Historic Pelham

Presenting the rich history of Pelham, NY in Westchester County: current historical research, descriptions of how to research Pelham history online and genealogy discussions of Pelham families.

Friday, March 10, 2006

Legend Has It That Nimham, A Wappinger Chief and American Revolutionary War Hero, Was Buried in Pelham on Rodman's Neck

In the early to mid-19th century, there were a number of Native American burial mounds located near the entrance to Rodman's Neck (also known as Pelham Neck) near the water's edge on property once owned by George Rapelje. According to legend, two of the largest mounds contained the remains of Anhook and Nimham. Anhook supposedly was the Native American who murdered Ann Hutchinson and members of her family in 1643. Nimham was a Wappinger chief about whom much is known.

This story likely is fanciful -- not factual. There clearly were Native American burial mounds at the specified location that were excavated before the late 1840s. It seems highly unlikely, however, that those mounds contained the remains of Anhook or Nimham. Nevertheless, today's Historic Pelham Blog posting includes an account published in 1848 describing the legend as well as a later account published in 1912 mentioning the legend and providing a biography of Wappinger Chief Daniel Nimham.

In 1848, Robert Bolton, Jr. of Pelham published his two-volume work entitled "A History Of The County Of Westchester From Its First Settlement To The Present Time". Volume I included a chapter on the history of Pelham (pp. 513-59). In that chapter, Bolton related the legend of the burials of Anhook and Nimham:

"Near the entrance of Pelham neck, is situated the favorite burying ground of the river tribes, to which the Indians brought their dead even from Horseneck, Connecticut, for interment. Numerous mounds are still visible near the water's edge, on the property of the late George Rapelje. Two of the largest mounds are pointed out as the sepulchres of the Siwanoys sachems, Ann-hoock and Nimham. The former was opened some years since, and found to contain a large sized skeleton, by the side of which, lay the stone axe and flint spear head of the tenant of the grave. We have examined several mounds near the water's edge; one of these held the remains of an Indian boy about 12 years old, in a sitting position, together with a beautiful specimen of native pottery formed by the hand alone, rudely ornamented with zigzag lines; in this we discovered an arrow head and the bones of a small animal. This practice of burying their favorite utensils and weapons with the deceased, is known to be an ancient Indian custom. Near the residence of Mrs. King, the remains of an Indian were found in a perfect state of preservation with a gun by his side."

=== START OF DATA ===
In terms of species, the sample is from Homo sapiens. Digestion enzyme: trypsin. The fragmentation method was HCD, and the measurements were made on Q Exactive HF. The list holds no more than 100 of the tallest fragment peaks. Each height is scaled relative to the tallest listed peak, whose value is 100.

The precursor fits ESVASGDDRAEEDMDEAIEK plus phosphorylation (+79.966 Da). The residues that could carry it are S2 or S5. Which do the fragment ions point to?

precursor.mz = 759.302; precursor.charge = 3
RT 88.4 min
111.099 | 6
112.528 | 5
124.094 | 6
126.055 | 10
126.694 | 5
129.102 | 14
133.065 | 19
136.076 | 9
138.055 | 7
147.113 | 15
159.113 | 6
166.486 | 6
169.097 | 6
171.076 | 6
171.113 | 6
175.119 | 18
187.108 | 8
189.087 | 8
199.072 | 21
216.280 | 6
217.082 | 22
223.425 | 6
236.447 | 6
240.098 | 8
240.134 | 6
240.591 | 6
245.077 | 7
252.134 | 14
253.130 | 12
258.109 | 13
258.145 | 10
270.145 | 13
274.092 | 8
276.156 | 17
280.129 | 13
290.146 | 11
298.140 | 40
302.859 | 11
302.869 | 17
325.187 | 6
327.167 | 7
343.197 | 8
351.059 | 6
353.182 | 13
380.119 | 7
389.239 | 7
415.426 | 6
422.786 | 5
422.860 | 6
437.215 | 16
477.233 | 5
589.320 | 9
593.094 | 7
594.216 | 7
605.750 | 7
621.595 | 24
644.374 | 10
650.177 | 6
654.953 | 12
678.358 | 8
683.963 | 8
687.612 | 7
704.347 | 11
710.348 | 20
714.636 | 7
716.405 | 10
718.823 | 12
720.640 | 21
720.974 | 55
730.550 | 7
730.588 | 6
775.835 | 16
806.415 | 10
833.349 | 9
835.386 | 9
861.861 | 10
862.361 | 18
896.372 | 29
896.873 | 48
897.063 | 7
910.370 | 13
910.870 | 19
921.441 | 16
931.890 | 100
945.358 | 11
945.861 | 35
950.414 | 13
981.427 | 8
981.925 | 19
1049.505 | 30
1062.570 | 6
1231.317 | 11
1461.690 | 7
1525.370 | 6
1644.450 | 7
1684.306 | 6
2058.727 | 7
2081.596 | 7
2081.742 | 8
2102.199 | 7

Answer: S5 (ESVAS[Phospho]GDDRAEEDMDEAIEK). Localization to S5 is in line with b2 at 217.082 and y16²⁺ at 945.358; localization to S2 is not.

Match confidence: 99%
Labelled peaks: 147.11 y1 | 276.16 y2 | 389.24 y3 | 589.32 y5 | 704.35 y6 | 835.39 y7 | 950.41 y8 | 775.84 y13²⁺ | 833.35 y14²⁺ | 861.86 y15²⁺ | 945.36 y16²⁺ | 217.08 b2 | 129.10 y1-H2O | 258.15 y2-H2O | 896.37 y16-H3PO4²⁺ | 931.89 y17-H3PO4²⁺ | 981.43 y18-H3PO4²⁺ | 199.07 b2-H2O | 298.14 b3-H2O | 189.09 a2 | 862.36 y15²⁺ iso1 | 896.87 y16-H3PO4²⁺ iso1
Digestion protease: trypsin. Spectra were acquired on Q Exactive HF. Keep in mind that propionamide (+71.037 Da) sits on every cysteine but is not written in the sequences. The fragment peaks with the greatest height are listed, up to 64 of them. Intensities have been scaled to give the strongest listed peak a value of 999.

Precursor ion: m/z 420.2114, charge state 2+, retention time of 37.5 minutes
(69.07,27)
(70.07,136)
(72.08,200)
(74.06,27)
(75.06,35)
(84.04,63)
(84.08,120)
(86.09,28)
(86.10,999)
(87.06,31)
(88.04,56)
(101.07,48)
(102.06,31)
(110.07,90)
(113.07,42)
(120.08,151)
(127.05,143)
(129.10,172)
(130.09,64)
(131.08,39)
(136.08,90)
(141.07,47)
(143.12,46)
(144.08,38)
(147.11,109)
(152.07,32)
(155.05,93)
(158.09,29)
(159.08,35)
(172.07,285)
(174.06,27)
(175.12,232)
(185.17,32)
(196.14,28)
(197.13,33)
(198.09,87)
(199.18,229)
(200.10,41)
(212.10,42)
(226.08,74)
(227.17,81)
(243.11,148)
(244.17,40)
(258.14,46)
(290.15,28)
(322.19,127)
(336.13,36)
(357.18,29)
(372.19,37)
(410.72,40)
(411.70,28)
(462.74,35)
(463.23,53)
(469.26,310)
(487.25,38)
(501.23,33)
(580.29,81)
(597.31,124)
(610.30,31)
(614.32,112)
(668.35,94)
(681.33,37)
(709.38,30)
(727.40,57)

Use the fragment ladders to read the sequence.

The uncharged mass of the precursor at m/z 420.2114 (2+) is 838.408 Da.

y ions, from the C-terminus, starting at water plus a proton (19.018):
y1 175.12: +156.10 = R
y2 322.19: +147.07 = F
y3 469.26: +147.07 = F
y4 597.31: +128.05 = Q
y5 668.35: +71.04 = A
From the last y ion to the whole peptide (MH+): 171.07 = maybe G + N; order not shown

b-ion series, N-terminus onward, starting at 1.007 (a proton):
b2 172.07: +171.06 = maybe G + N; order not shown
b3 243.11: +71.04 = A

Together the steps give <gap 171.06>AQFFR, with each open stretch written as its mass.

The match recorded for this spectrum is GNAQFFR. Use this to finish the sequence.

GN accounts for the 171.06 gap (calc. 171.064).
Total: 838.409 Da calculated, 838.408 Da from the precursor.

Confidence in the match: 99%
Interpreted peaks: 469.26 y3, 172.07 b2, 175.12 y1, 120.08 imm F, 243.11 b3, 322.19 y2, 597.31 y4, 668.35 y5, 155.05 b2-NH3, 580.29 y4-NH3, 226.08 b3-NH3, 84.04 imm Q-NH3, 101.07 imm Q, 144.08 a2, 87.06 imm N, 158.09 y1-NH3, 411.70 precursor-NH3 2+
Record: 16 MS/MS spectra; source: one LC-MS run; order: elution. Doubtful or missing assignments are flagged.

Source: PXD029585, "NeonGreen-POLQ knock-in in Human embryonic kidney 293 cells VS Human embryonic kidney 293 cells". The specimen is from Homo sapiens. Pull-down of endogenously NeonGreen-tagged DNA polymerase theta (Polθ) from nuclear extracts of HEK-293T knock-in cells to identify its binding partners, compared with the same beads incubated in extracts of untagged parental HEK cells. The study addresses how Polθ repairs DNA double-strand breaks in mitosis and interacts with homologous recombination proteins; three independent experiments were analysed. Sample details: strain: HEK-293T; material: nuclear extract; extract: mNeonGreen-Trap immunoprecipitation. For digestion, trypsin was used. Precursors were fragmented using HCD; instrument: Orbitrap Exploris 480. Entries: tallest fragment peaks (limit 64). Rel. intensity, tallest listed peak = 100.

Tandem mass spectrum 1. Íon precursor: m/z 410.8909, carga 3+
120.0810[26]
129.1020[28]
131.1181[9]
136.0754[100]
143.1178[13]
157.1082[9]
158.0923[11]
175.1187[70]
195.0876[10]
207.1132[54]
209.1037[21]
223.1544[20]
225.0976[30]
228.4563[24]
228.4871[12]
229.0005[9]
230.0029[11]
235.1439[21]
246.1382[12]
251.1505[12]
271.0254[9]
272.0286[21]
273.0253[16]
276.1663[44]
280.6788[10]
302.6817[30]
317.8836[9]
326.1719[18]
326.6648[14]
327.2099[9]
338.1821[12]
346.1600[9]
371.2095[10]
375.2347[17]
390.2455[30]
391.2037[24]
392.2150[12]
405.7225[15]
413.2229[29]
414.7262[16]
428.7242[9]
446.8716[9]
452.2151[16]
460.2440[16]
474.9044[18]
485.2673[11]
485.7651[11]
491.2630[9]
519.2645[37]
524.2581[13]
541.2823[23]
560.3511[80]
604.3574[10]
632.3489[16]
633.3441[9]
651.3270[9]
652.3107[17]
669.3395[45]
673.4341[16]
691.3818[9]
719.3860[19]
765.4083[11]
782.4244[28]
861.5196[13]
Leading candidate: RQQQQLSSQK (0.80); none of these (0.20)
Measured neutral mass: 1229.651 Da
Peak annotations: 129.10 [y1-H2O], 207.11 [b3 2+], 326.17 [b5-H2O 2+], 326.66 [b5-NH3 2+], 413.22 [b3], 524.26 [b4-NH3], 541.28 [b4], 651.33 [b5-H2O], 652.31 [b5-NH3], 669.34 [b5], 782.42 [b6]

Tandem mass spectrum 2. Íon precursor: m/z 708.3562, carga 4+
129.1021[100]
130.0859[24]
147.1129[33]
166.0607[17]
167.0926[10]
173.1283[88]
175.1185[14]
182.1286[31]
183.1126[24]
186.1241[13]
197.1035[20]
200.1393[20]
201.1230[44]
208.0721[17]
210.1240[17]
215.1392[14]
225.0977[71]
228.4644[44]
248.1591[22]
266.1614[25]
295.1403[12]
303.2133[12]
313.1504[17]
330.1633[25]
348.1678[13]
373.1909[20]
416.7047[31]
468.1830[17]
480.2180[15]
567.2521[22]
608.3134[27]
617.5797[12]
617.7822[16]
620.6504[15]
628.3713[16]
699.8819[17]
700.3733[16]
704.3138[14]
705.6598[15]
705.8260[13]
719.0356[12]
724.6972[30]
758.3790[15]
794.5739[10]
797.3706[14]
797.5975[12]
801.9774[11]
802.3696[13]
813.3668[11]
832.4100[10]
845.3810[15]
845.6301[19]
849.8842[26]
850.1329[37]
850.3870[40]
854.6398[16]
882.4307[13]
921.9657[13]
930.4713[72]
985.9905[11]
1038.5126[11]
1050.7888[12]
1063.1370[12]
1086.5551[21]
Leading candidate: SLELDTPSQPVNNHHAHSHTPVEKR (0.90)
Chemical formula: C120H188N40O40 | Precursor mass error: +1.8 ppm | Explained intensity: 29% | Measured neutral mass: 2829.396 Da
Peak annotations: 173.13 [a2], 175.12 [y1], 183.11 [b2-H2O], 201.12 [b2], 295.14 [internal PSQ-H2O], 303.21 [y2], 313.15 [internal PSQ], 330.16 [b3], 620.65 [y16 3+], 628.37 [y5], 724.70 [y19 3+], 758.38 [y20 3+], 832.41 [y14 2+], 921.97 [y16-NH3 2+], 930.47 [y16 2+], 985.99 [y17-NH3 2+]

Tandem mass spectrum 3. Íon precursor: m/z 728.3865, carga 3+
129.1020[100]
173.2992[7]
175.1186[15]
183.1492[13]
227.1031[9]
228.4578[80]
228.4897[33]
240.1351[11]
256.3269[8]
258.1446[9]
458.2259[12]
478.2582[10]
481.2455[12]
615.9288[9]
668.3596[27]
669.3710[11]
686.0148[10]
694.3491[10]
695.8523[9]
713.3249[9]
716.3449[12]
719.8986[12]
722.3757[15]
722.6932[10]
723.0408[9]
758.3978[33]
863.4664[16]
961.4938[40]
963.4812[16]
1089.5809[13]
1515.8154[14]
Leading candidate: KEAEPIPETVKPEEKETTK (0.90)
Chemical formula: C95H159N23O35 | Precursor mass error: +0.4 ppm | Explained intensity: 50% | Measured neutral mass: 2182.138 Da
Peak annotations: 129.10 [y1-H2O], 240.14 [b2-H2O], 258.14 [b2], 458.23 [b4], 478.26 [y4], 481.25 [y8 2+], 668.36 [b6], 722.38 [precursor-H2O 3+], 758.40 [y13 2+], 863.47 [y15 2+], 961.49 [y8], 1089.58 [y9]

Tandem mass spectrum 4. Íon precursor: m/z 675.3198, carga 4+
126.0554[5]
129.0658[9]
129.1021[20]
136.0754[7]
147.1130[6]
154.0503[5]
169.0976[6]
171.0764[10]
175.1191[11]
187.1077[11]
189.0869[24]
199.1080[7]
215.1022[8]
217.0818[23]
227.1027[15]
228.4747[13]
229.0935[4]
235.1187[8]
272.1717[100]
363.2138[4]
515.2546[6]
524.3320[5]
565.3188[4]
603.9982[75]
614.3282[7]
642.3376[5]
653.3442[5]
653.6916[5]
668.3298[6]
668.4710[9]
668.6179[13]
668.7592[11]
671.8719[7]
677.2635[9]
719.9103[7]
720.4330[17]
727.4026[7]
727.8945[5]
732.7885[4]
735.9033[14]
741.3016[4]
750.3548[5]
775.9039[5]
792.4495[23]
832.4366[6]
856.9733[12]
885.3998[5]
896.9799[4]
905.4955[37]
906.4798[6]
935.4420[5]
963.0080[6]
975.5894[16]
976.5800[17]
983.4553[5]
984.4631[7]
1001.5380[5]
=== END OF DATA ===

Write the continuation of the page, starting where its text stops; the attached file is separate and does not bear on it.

Source: Bolton, Jr., Robert, A History Of The County Of Westchester From Its FirstSettlement To The Present Time, Vol. I, p. 517 (NY, NY: Alexander Gould 1848).

In 1912, the Smithsonian Institution Bureau of American Ethnology published Volume 3 of the Handbook of American Indians North of Mexico. In it there appeared a biography of Daniel Nimham indicating that he likely was the Wappinger Chief associated with the legend related by Robert Bolton more than sixty years earlier. The biographical entry reads as follows:

""Nimham, Daniel. A Wappinger chief, noted not only for his active participation in the wars of 1746 and 1754, but especially for his efforts to recover for his tribe the lands lying along the E. side of Hudson r. that had been taken from it while aiding the English. The earliest recorded notice of him is Oct. 13, 1730, the date of an affidavit in which it is stated that the deponent was 'a River Indian of the tribe of the Wappinoes' (Ruttenber, Tribes Hudson R., 51, 1872). Nimham was made chief sachem in 1740; his residence after 1746 was at Westenhuck. In 1755, with most of his fighting men, he entered the English service under Sir William Johnson, and about 1762, in company with some Mohegan chiefs of Connecticut, went to England on a mission regarding their land claims. They received a favorable hearing, and on their return to America their claims were brought into court, but were lost to sight during the Revolution. Nimham was killed at the battle of Kingsbridge, N. Y., Aug. 31, 1778, while fighting bravely in the cause of the Americans. Near the entrance to Pelham's Neck, Westchester co., N. Y., were, according to Ruttenber (op. cit., 81), two large mounds, pointed out as the sepulchers of Ann-Hoock and Nimham. The name of Daniel Nimham, as well as those of Aaron, John, and Isaac Nimham appear in the rolls of New York men enlisted in the service of the Revolution. As Indians are included in the list, Daniel Nimham is doubtless the subject of this sketch. (C. T.)"

Source: Hodge, Frederick Webb, ed., Handbook of American Indians North of Mexico, Vol. 3, pp. 71-72 (Smithsonian Institution Bureau of American Ethnology 1912).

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At 12:30 PM, Anonymous Michael Keropian said...

Thank you for adding some information about the burial mounds in Pelham. There is some information that should be corrected. First Bolton's mention of Nimham being buried in Pelham may relate to Daniel Nimham's (1726-1778) father refered to as "Old Nimham". Or possibly Daniel's brother " One Shake" who was reportedly sick in 1762. Also mentioned was "Mohegan" he likely means Mohican or Mahican (Dt) from the northwest CT.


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